I’m moderating an online webinar on the new Slow Food book, Ark of Taste, with authors David S. Shields and Giselle Kennedy Lord. For information and registration click here. It’s at 4:00 p.m. EST.
The case against corporate social responsibility?
Why astonishing? Try this summary from the print edition titled “Finding the Balance:”
The Illusion: Because companies sometimes can profit from acting in the public interest, it fuels the belief that executives have a responsibility to serve not only their shareholders but also some larger social purpose.
The Reality: When companies do well by doing good, the driving force is the pursuit of profit, not a commitment to social welfare. More often, profits and social welfare are at odds, and executives can’t be expected to heed the call for social responsibility at the expense of shareholders.
The Danger: Appeals to corporate social responsibility are not an effective way to strike a balance between profits and the public good, and they may be a distraction from more effective initiatives, such as government regulation.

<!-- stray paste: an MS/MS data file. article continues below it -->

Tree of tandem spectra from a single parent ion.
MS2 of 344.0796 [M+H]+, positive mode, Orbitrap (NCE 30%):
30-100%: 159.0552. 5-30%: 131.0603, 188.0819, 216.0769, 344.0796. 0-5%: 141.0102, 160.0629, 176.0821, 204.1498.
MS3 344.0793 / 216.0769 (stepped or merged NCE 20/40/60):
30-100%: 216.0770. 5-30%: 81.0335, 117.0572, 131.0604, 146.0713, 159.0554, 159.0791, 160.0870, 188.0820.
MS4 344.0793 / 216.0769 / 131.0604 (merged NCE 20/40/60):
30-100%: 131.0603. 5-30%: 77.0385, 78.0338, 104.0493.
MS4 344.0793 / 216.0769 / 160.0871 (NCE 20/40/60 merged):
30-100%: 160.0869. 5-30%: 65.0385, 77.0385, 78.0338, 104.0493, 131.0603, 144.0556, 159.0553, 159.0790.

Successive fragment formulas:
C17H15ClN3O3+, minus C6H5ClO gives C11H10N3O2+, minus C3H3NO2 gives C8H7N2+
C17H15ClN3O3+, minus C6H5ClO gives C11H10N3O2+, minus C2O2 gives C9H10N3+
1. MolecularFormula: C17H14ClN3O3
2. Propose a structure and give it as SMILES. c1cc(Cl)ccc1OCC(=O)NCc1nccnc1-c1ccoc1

OK, so the author uses healthier options at fast-food restaurants and in packaged foods as “situations where profits and social welfare are in synch.” I would argue that these instances actually support his case, but never mind.
If the business community recognizes that corporate social responsibility is just another marketing tool, we need to listen hard.
Why is the Wall Street Journal giving professor Karnani almost a full page to discuss such things? The editor explains:
It takes a lot of nerve to speak out against corporate social responsibility. How can you not be in favor of the idea that companies have a duty to address some of the many social ills that plague the world? But put conventional wisdom under a microscope, and you sometimes see things you never knew existed.
Some of us had a pretty good idea these things existed, but I am delighted to see the business community publicly acknowledging what we have known for a long time.